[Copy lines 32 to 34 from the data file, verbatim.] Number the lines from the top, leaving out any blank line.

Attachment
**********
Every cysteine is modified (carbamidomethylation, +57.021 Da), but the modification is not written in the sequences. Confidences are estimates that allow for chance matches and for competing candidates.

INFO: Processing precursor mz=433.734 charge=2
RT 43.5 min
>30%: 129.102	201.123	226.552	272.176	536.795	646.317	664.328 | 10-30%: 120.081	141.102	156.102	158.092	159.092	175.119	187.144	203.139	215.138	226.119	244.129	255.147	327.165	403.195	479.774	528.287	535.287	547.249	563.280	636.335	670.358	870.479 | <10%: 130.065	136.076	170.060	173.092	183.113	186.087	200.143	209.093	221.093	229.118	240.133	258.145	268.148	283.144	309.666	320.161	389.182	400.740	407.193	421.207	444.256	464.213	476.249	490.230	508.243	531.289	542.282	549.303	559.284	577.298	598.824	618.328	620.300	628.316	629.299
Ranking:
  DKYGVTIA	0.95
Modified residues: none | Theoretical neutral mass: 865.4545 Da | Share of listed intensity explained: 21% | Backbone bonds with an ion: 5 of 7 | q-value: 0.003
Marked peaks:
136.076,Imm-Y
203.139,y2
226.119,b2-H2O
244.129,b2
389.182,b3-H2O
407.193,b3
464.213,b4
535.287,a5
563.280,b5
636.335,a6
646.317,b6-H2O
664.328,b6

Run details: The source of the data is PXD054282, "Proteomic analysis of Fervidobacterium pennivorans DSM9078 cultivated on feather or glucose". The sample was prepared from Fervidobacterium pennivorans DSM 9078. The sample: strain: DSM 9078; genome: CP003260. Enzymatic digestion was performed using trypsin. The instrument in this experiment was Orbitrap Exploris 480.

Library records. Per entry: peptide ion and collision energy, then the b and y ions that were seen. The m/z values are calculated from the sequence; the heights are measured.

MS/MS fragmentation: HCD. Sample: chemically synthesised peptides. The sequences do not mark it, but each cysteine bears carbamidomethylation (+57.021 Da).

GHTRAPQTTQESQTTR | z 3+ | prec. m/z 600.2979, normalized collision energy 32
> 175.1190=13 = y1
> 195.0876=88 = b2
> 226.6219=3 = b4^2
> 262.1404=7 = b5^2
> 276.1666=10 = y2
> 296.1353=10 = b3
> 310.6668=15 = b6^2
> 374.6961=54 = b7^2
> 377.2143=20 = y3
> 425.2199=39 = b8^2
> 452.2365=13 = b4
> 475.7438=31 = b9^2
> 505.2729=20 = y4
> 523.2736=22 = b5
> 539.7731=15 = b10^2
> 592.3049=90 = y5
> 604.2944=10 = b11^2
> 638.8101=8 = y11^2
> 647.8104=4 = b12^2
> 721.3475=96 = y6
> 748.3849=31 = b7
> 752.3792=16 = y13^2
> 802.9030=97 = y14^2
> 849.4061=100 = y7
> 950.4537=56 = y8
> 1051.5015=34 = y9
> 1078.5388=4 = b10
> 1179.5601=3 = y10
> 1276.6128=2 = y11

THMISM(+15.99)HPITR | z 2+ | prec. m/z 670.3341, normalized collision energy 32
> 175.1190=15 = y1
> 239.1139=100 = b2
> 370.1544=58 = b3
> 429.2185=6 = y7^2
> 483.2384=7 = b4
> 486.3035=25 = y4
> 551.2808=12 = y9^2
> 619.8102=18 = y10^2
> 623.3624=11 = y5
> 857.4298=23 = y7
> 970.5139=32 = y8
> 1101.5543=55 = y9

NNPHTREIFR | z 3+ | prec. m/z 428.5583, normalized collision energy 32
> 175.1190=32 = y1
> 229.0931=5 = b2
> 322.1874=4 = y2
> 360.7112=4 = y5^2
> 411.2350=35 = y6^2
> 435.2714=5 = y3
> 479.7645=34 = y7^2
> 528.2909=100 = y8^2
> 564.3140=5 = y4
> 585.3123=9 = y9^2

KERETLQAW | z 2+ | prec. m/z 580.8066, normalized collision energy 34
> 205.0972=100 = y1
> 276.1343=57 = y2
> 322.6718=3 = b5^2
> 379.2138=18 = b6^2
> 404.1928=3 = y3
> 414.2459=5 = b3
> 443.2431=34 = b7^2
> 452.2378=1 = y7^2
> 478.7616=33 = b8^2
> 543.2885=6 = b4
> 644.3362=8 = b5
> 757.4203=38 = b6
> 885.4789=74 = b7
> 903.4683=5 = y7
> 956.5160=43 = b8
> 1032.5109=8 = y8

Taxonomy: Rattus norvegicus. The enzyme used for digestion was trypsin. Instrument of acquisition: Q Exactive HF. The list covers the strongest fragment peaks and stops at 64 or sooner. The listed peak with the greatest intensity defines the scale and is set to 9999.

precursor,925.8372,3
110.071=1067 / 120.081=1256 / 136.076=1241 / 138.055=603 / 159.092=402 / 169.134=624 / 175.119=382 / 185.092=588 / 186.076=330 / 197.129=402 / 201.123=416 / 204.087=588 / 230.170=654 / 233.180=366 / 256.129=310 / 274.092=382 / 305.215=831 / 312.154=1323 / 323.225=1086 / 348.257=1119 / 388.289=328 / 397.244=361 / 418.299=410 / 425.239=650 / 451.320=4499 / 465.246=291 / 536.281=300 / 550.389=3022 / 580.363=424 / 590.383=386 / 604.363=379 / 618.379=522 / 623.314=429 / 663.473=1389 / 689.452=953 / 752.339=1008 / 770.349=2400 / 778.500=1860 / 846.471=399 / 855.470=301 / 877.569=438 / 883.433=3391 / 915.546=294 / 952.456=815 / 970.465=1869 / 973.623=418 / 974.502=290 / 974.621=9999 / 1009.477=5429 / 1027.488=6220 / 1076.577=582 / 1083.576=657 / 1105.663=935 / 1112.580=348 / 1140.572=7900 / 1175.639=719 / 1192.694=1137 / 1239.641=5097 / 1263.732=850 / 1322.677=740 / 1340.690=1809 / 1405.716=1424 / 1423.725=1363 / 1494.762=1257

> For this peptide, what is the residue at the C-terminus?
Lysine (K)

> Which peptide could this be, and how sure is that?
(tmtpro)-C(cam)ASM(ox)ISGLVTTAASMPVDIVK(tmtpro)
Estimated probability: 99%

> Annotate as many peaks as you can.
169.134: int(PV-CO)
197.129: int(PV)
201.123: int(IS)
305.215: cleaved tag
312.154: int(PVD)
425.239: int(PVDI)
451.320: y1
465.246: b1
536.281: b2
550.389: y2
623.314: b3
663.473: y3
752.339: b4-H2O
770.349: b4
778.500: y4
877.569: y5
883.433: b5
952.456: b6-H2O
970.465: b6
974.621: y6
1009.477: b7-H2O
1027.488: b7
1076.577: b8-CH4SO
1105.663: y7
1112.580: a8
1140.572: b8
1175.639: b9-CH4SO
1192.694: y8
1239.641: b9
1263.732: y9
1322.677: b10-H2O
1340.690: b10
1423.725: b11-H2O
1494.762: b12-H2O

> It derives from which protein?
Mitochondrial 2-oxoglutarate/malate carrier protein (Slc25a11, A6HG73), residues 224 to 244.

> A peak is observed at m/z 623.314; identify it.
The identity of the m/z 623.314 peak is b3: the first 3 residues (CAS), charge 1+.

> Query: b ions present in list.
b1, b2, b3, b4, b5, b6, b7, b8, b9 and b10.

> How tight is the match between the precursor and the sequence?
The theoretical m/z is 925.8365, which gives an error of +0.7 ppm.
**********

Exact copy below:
> 374.6961=54 = b7^2
> 377.2143=20 = y3
> 425.2199=39 = b8^2